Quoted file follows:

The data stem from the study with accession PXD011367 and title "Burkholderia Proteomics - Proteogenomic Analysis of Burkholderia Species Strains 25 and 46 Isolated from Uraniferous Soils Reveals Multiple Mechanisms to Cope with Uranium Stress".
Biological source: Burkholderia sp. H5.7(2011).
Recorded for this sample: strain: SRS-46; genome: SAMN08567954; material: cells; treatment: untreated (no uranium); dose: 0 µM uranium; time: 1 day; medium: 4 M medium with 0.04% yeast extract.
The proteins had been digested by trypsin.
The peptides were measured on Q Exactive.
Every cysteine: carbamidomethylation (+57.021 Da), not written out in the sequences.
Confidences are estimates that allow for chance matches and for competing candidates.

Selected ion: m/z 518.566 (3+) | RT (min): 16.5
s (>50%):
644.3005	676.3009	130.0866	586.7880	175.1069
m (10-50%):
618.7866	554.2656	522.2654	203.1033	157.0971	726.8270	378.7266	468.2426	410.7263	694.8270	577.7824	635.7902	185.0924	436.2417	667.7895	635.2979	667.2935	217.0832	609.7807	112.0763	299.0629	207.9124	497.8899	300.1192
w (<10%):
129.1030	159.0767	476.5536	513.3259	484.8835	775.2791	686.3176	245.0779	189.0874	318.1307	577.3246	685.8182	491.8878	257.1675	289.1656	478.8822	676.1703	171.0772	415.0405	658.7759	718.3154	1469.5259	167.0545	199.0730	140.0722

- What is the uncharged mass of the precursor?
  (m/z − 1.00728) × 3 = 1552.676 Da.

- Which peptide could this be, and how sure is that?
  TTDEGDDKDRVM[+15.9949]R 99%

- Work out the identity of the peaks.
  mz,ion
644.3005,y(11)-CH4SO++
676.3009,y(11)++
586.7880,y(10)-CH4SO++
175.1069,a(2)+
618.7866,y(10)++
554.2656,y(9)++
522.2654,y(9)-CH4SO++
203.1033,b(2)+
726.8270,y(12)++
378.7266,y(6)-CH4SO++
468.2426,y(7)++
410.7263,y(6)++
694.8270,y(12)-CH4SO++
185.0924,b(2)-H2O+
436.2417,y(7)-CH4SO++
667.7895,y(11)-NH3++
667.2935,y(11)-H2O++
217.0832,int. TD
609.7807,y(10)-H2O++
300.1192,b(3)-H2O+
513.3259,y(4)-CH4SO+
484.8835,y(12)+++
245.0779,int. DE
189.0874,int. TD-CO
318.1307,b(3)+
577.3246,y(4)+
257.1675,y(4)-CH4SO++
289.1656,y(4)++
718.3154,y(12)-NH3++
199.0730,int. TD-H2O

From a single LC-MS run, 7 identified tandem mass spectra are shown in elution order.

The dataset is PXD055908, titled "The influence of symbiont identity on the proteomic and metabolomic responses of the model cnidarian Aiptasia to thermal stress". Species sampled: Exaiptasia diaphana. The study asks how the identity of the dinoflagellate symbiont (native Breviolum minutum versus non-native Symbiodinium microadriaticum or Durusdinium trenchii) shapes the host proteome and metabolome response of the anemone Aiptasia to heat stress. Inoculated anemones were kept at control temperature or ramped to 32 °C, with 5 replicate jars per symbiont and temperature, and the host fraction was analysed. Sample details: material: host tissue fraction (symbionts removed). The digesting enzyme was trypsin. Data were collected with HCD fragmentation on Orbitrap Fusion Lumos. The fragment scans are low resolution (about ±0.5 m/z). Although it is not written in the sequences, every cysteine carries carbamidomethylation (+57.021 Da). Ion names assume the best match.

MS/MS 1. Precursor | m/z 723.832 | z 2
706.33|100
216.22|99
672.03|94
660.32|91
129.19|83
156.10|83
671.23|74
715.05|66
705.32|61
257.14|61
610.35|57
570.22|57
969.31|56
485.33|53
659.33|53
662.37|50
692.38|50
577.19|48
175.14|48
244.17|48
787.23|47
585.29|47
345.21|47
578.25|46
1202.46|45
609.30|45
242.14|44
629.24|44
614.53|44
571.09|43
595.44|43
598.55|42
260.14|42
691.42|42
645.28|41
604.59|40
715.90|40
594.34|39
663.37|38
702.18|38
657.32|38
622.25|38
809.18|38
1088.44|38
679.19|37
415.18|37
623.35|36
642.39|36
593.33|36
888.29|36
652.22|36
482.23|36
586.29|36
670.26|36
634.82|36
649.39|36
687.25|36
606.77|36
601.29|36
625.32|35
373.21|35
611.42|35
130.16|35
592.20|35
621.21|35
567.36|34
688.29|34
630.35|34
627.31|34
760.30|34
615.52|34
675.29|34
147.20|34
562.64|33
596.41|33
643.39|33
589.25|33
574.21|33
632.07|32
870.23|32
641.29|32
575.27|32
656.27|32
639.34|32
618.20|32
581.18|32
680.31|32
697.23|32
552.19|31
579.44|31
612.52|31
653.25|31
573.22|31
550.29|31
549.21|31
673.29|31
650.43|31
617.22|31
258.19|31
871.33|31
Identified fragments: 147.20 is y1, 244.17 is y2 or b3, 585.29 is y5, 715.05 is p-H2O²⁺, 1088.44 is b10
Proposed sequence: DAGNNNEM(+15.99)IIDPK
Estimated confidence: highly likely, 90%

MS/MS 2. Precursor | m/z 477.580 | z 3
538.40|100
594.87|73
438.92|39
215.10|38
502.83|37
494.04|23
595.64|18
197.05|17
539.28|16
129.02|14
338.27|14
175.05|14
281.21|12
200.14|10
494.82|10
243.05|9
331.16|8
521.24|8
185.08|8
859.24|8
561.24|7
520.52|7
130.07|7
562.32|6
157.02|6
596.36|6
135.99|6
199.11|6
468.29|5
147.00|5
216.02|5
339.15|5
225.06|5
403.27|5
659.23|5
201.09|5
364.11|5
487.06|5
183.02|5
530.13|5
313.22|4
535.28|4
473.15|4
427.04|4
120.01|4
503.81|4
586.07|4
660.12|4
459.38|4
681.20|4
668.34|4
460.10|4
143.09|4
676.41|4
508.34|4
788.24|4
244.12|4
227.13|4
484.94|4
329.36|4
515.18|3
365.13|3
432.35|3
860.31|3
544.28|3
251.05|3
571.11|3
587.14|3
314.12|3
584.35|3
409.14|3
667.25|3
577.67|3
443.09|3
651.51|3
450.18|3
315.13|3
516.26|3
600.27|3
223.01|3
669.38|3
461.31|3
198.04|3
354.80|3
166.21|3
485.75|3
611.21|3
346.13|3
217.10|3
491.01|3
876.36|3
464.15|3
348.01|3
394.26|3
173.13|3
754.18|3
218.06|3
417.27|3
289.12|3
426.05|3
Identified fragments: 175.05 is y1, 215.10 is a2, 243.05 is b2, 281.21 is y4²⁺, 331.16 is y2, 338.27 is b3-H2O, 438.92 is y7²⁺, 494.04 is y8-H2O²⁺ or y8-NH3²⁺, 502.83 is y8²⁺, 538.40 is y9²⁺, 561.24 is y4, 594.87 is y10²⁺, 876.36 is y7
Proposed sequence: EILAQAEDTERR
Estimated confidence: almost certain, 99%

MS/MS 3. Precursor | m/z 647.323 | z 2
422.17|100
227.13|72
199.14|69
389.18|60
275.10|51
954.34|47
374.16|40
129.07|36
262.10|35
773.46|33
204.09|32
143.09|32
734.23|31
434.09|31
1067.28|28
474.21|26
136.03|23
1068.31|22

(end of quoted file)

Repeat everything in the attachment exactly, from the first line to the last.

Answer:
The data stem from the study with accession PXD011367 and title "Burkholderia Proteomics - Proteogenomic Analysis of Burkholderia Species Strains 25 and 46 Isolated from Uraniferous Soils Reveals Multiple Mechanisms to Cope with Uranium Stress".
Biological source: Burkholderia sp. H5.7(2011).
Recorded for this sample: strain: SRS-46; genome: SAMN08567954; material: cells; treatment: untreated (no uranium); dose: 0 µM uranium; time: 1 day; medium: 4 M medium with 0.04% yeast extract.
The proteins had been digested by trypsin.
The peptides were measured on Q Exactive.
Every cysteine: carbamidomethylation (+57.021 Da), not written out in the sequences.
Confidences are estimates that allow for chance matches and for competing candidates.

Selected ion: m/z 518.566 (3+) | RT (min): 16.5
s (>50%):
644.3005	676.3009	130.0866	586.7880	175.1069
m (10-50%):
618.7866	554.2656	522.2654	203.1033	157.0971	726.8270	378.7266	468.2426	410.7263	694.8270	577.7824	635.7902	185.0924	436.2417	667.7895	635.2979	667.2935	217.0832	609.7807	112.0763	299.0629	207.9124	497.8899	300.1192
w (<10%):
129.1030	159.0767	476.5536	513.3259	484.8835	775.2791	686.3176	245.0779	189.0874	318.1307	577.3246	685.8182	491.8878	257.1675	289.1656	478.8822	676.1703	171.0772	415.0405	658.7759	718.3154	1469.5259	167.0545	199.0730	140.0722

- What is the uncharged mass of the precursor?
  (m/z − 1.00728) × 3 = 1552.676 Da.

- Which peptide could this be, and how sure is that?
  TTDEGDDKDRVM[+15.9949]R 99%

- Work out the identity of the peaks.
  mz,ion
644.3005,y(11)-CH4SO++
676.3009,y(11)++
586.7880,y(10)-CH4SO++
175.1069,a(2)+
618.7866,y(10)++
554.2656,y(9)++
522.2654,y(9)-CH4SO++
203.1033,b(2)+
726.8270,y(12)++
378.7266,y(6)-CH4SO++
468.2426,y(7)++
410.7263,y(6)++
694.8270,y(12)-CH4SO++
185.0924,b(2)-H2O+
436.2417,y(7)-CH4SO++
667.7895,y(11)-NH3++
667.2935,y(11)-H2O++
217.0832,int. TD
609.7807,y(10)-H2O++
300.1192,b(3)-H2O+
513.3259,y(4)-CH4SO+
484.8835,y(12)+++
245.0779,int. DE
189.0874,int. TD-CO
318.1307,b(3)+
577.3246,y(4)+
257.1675,y(4)-CH4SO++
289.1656,y(4)++
718.3154,y(12)-NH3++
199.0730,int. TD-H2O

From a single LC-MS run, 7 identified tandem mass spectra are shown in elution order.

The dataset is PXD055908, titled "The influence of symbiont identity on the proteomic and metabolomic responses of the model cnidarian Aiptasia to thermal stress". Species sampled: Exaiptasia diaphana. The study asks how the identity of the dinoflagellate symbiont (native Breviolum minutum versus non-native Symbiodinium microadriaticum or Durusdinium trenchii) shapes the host proteome and metabolome response of the anemone Aiptasia to heat stress. Inoculated anemones were kept at control temperature or ramped to 32 °C, with 5 replicate jars per symbiont and temperature, and the host fraction was analysed. Sample details: material: host tissue fraction (symbionts removed). The digesting enzyme was trypsin. Data were collected with HCD fragmentation on Orbitrap Fusion Lumos. The fragment scans are low resolution (about ±0.5 m/z). Although it is not written in the sequences, every cysteine carries carbamidomethylation (+57.021 Da). Ion names assume the best match.

MS/MS 1. Precursor | m/z 723.832 | z 2
706.33|100
216.22|99
672.03|94
660.32|91
129.19|83
156.10|83
671.23|74
715.05|66
705.32|61
257.14|61
610.35|57
570.22|57
969.31|56
485.33|53
659.33|53
662.37|50
692.38|50
577.19|48
175.14|48
244.17|48
787.23|47
585.29|47
345.21|47
578.25|46
1202.46|45
609.30|45
242.14|44
629.24|44
614.53|44
571.09|43
595.44|43
598.55|42
260.14|42
691.42|42
645.28|41
604.59|40
715.90|40
594.34|39
663.37|38
702.18|38
657.32|38
622.25|38
809.18|38
1088.44|38
679.19|37
415.18|37
623.35|36
642.39|36
593.33|36
888.29|36
652.22|36
482.23|36
586.29|36
670.26|36
634.82|36
649.39|36
687.25|36
606.77|36
601.29|36
625.32|35
373.21|35
611.42|35
130.16|35
592.20|35
621.21|35
567.36|34
688.29|34
630.35|34
627.31|34
760.30|34
615.52|34
675.29|34
147.20|34
562.64|33
596.41|33
643.39|33
589.25|33
574.21|33
632.07|32
870.23|32
641.29|32
575.27|32
656.27|32
639.34|32
618.20|32
581.18|32
680.31|32
697.23|32
552.19|31
579.44|31
612.52|31
653.25|31
573.22|31
550.29|31
549.21|31
673.29|31
650.43|31
617.22|31
258.19|31
871.33|31
Identified fragments: 147.20 is y1, 244.17 is y2 or b3, 585.29 is y5, 715.05 is p-H2O²⁺, 1088.44 is b10
Proposed sequence: DAGNNNEM(+15.99)IIDPK
Estimated confidence: highly likely, 90%

MS/MS 2. Precursor | m/z 477.580 | z 3
538.40|100
594.87|73
438.92|39
215.10|38
502.83|37
494.04|23
595.64|18
197.05|17
539.28|16
129.02|14
338.27|14
175.05|14
281.21|12
200.14|10
494.82|10
243.05|9
331.16|8
521.24|8
185.08|8
859.24|8
561.24|7
520.52|7
130.07|7
562.32|6
157.02|6
596.36|6
135.99|6
199.11|6
468.29|5
147.00|5
216.02|5
339.15|5
225.06|5
403.27|5
659.23|5
201.09|5
364.11|5
487.06|5
183.02|5
530.13|5
313.22|4
535.28|4
473.15|4
427.04|4
120.01|4
503.81|4
586.07|4
660.12|4
459.38|4
681.20|4
668.34|4
460.10|4
143.09|4
676.41|4
508.34|4
788.24|4
244.12|4
227.13|4
484.94|4
329.36|4
515.18|3
365.13|3
432.35|3
860.31|3
544.28|3
251.05|3
571.11|3
587.14|3
314.12|3
584.35|3
409.14|3
667.25|3
577.67|3
443.09|3
651.51|3
450.18|3
315.13|3
516.26|3
600.27|3
223.01|3
669.38|3
461.31|3
198.04|3
354.80|3
166.21|3
485.75|3
611.21|3
346.13|3
217.10|3
491.01|3
876.36|3
464.15|3
348.01|3
394.26|3
173.13|3
754.18|3
218.06|3
417.27|3
289.12|3
426.05|3
Identified fragments: 175.05 is y1, 215.10 is a2, 243.05 is b2, 281.21 is y4²⁺, 331.16 is y2, 338.27 is b3-H2O, 438.92 is y7²⁺, 494.04 is y8-H2O²⁺ or y8-NH3²⁺, 502.83 is y8²⁺, 538.40 is y9²⁺, 561.24 is y4, 594.87 is y10²⁺, 876.36 is y7
Proposed sequence: EILAQAEDTERR
Estimated confidence: almost certain, 99%

MS/MS 3. Precursor | m/z 647.323 | z 2
422.17|100
227.13|72
199.14|69
389.18|60
275.10|51
954.34|47
374.16|40
129.07|36
262.10|35
773.46|33
204.09|32
143.09|32
734.23|31
434.09|31
1067.28|28
474.21|26
136.03|23
1068.31|22